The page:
If you have found a stray senior dog, and you have been unsuccessful in finding the dog’s family, the first thing we’d like to do is to thank you for your compassion and kindness in trying to help the dog. You may be aware that giving the dog to your local shelter may not be the best way to help the dog. Many shelters do not have the resources to keep older dogs or attempt to re-home them. Unless the shelter advertises itself as “no kill,” a senior dog may be expeditiously euthanized. Before releasing the dog to a shelter, please get a clear answer regarding whether it is a “kill” or a “no kill” organization.

Have the stray dog screened for a microchip at your local shelter (without surrendering him), which would enable them to locate his guardian. If not, find a local veterinarian to do it. If the dog is not microchipped, you should contact all the local shelters to tell them that you have found the dog so that the information can be made available, should the dog’s guardians be searching for him. You can also run a newspaper ad and post “found dog” flyers in the neighborhood and at local veterinarians’ offices, and also check the local newspapers for ads the dog’s guardians may have placed in an effort to find him.

If no one claims the dog within a few weeks, and if you can act as an advocate for the dog, you can follow the “Suggestions for Placement Methods” below.  The Best Friends site also has good information on various methods of helping a stray.

Suggestions for Placement Methods

There are many things to be cautious about in placing a dog into a new home. Not all homes will qualify or be appropriate for a specific dog.  Best Friends Sanctuary has a number of online articles that can be helpful in your efforts to rehome a dog. More advice and information are available from the Sunbear Squad.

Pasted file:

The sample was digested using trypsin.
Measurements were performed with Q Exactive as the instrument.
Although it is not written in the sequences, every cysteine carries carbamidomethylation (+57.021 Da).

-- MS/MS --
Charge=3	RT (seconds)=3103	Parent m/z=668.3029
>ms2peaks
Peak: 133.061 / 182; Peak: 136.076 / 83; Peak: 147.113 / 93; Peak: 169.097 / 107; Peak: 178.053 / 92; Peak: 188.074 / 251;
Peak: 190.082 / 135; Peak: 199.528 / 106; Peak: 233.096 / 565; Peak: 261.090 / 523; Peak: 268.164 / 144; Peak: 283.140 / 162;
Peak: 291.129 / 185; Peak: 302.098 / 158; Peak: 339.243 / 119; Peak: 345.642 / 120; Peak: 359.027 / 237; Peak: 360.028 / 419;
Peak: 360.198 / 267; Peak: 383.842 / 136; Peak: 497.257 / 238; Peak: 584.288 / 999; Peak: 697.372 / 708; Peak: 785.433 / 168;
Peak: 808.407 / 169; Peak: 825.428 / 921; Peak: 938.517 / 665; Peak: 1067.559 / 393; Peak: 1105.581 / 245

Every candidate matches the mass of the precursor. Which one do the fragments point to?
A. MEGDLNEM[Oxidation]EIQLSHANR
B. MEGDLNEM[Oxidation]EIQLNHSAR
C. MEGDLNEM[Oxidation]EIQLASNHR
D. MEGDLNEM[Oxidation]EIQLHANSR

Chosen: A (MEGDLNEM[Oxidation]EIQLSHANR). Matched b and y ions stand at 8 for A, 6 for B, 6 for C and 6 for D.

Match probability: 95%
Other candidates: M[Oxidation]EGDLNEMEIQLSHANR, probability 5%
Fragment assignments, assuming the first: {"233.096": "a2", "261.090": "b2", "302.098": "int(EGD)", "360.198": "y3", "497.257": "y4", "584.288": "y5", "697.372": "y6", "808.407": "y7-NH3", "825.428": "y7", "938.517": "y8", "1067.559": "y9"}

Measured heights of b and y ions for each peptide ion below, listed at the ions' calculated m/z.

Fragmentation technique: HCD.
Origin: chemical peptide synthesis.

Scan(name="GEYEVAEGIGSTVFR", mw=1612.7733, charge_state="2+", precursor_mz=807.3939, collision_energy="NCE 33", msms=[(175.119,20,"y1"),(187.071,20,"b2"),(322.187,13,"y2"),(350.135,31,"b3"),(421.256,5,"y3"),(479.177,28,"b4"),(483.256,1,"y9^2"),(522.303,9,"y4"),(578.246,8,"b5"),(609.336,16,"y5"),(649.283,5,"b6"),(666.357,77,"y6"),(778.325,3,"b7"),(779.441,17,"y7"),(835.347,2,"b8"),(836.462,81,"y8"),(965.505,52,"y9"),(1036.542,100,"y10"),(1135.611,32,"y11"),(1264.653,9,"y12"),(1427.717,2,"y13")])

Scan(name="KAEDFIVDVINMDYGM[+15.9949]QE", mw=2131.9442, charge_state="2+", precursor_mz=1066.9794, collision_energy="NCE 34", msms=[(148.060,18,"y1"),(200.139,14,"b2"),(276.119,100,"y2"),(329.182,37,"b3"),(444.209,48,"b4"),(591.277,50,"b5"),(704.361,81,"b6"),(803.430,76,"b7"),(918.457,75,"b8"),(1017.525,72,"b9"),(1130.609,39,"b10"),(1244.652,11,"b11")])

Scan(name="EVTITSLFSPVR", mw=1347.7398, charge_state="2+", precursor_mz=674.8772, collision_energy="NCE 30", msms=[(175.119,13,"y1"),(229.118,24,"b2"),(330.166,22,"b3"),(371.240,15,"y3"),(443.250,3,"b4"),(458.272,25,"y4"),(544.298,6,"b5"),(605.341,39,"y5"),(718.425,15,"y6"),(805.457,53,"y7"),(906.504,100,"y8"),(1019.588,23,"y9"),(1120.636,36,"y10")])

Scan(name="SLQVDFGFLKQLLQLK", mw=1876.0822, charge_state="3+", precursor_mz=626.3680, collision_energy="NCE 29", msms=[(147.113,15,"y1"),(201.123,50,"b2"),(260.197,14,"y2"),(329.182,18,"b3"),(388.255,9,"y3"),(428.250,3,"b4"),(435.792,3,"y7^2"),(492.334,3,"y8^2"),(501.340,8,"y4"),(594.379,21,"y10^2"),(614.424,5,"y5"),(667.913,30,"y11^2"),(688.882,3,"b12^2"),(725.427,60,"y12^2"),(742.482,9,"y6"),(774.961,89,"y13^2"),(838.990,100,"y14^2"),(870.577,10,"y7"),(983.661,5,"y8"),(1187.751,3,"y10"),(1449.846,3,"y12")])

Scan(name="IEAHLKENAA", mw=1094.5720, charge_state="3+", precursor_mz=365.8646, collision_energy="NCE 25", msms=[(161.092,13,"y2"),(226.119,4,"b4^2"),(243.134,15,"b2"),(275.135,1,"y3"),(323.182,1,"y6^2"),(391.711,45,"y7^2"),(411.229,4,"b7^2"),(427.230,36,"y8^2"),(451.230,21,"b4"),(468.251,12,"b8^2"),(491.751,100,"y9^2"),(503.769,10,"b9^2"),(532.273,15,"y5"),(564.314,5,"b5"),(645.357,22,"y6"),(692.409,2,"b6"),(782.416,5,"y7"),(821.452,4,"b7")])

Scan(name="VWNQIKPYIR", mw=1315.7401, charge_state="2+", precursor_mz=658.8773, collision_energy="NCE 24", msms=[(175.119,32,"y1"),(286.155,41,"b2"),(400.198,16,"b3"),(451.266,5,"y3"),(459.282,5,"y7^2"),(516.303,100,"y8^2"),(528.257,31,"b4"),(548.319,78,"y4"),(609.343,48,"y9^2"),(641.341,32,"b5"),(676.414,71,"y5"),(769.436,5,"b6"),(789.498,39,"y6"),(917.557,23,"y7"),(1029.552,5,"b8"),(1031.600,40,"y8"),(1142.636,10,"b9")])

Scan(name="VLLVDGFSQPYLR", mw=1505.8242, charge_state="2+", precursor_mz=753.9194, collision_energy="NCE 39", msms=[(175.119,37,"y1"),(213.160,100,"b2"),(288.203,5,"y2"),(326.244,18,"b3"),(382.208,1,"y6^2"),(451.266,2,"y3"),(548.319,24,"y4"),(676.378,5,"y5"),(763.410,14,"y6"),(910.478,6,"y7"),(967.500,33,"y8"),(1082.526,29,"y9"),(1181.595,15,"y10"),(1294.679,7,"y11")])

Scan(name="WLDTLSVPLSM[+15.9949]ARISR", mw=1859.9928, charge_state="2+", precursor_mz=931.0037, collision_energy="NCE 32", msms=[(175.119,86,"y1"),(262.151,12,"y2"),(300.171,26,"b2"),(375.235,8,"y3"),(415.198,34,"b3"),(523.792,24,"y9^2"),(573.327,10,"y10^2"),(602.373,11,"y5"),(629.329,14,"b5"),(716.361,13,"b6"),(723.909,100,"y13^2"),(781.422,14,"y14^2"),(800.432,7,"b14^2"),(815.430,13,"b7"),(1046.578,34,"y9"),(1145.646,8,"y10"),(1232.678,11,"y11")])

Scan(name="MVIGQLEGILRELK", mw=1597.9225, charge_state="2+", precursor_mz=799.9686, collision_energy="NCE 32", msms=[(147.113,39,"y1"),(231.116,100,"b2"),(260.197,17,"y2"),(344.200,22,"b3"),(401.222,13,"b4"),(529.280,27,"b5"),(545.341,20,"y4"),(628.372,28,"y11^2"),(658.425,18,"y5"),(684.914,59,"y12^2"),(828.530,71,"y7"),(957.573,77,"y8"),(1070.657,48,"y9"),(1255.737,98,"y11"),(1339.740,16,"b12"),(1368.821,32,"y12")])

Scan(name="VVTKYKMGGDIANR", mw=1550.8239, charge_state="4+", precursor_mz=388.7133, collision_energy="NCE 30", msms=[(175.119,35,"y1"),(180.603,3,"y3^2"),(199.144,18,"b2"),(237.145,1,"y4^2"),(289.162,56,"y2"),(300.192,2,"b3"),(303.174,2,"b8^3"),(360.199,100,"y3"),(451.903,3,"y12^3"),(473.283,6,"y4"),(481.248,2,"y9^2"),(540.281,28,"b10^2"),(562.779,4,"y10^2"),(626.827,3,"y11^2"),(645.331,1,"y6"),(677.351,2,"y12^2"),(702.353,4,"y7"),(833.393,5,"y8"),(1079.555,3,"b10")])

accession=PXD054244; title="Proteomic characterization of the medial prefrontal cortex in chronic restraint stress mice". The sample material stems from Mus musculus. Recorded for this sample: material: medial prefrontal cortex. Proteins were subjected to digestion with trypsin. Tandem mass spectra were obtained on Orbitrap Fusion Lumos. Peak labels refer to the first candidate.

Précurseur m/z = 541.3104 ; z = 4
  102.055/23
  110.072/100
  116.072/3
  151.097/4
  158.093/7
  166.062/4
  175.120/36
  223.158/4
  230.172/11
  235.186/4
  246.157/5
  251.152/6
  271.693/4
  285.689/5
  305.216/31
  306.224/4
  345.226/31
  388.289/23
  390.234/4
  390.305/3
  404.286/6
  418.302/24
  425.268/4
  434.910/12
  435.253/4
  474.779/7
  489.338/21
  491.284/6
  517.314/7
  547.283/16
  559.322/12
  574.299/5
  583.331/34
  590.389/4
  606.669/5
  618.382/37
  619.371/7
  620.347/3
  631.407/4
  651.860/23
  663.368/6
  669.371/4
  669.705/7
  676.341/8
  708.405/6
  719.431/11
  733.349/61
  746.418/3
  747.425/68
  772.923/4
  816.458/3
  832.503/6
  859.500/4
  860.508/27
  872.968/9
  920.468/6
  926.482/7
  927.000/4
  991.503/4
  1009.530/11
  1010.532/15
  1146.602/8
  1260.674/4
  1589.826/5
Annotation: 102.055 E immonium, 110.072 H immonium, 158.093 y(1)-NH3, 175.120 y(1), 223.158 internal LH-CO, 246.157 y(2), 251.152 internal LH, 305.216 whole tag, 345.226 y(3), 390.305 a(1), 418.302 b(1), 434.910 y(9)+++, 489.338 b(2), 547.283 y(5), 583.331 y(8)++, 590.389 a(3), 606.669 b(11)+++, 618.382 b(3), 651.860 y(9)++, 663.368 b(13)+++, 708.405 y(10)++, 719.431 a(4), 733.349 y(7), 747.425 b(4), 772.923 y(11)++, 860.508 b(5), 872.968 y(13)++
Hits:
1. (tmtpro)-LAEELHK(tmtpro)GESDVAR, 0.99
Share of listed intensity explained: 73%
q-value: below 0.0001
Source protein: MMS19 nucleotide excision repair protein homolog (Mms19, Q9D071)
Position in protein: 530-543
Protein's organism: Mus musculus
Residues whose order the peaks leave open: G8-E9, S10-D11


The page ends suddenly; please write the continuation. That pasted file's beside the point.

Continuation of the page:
The Tragedy of “Free to a Good Home” will make you extremely cautious — not all prospective homes are what they might seem.

The adopt-a-pet site offers a venue for listing your pet and carefully explains the procedures for both the dog guardian and prospective adopters to follow.

The Rescue Me! site offers a free listing to shelters and rescue groups and to anyone needing to find a home for a dog. 

The site is  “… online community that connects people who want to adopt a pet with people who need to find their pet a new home.”

On Fido Love …..”you will find a courteous and respectful community of families looking to adopt a dog, and families in need to rehome a dog responsibly. Fido Love is about keeping healthy pets out of the shelter system and in loving homes.Through 3 stages of Fido Love’s guided process for rehoming, you have the power to ensure that your Fido friend is adopted into a great new home.”

In addition to posting the dog on adoptapet or a similar internet venue, rescue groups will sometimes provide “courtesy” listings of dogs that are not in their guardianship.  Check this list of rescues and sanctuaries to find one that is in your geographical area and that offers this service. Also try shelters and other rescues.  Other online advertising sites, such as Craig’s List, might not be a good option. There have been many dogs that have died, neglected and/or abused, as a result of being adopted via an advertising site that is not dedicated to dog rescue.

Print advertising can be highly effective. Check the “Pets” ad pages in your local newspaper. Many papers have a special section for dog rescue. Community or church or supermarket bulletin boards are also places to post flyers about a dog in need of a home.

If the dog you are trying to place is a specific breed, and you have not been successful in finding a new home despite a genuine effort to advertise, etc., you should contact the appropriate breed rescue group. See the breed rescue page on this site. Also be sure to use a search engine for additional breed rescue contacts (use a search term such as “Pug Rescue.”)

The site lists many shelters and rescue agencies that have indicated they are willing to help senior dogs find homes. Most of the shelters are “no kill,” but those that aren’t will do their best to help an older dog find a home. You can use this list to see which group might have room for a dog you are trying to rehome.